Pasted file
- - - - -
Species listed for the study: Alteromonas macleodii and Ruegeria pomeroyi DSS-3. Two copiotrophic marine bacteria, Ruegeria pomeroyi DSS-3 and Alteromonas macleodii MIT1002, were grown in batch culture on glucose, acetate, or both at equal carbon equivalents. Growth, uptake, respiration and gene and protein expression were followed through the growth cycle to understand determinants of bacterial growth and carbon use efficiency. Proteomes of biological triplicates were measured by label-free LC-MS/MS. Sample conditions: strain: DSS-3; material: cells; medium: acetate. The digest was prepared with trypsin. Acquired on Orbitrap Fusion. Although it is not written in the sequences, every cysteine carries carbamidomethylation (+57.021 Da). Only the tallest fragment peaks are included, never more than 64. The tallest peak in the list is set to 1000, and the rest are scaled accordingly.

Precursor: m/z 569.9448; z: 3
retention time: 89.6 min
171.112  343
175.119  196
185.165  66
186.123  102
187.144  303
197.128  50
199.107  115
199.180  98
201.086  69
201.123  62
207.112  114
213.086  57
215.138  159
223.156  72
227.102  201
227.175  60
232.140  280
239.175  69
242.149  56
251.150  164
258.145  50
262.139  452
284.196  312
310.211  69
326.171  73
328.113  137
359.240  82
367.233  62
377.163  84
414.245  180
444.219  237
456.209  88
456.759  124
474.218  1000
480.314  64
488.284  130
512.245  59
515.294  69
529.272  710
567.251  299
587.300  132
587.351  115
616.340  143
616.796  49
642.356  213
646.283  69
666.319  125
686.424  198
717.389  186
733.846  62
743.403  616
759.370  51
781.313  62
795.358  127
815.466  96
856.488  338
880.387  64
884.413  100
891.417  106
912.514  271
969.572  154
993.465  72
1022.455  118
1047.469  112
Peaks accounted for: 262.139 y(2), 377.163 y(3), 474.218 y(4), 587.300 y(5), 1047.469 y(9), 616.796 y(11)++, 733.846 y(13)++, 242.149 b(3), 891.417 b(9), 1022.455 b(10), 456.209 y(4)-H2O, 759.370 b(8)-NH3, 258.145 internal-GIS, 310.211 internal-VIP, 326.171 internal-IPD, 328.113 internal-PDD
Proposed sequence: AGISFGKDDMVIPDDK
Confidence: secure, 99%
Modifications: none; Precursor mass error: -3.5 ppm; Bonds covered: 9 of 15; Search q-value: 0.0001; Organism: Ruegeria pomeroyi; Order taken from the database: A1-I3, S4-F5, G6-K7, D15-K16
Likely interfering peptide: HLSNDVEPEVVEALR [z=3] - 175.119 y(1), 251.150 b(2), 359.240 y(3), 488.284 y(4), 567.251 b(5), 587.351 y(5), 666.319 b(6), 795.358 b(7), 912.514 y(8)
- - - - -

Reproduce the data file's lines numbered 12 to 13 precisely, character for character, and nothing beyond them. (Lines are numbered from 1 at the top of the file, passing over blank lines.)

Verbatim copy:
201.086  69
201.123  62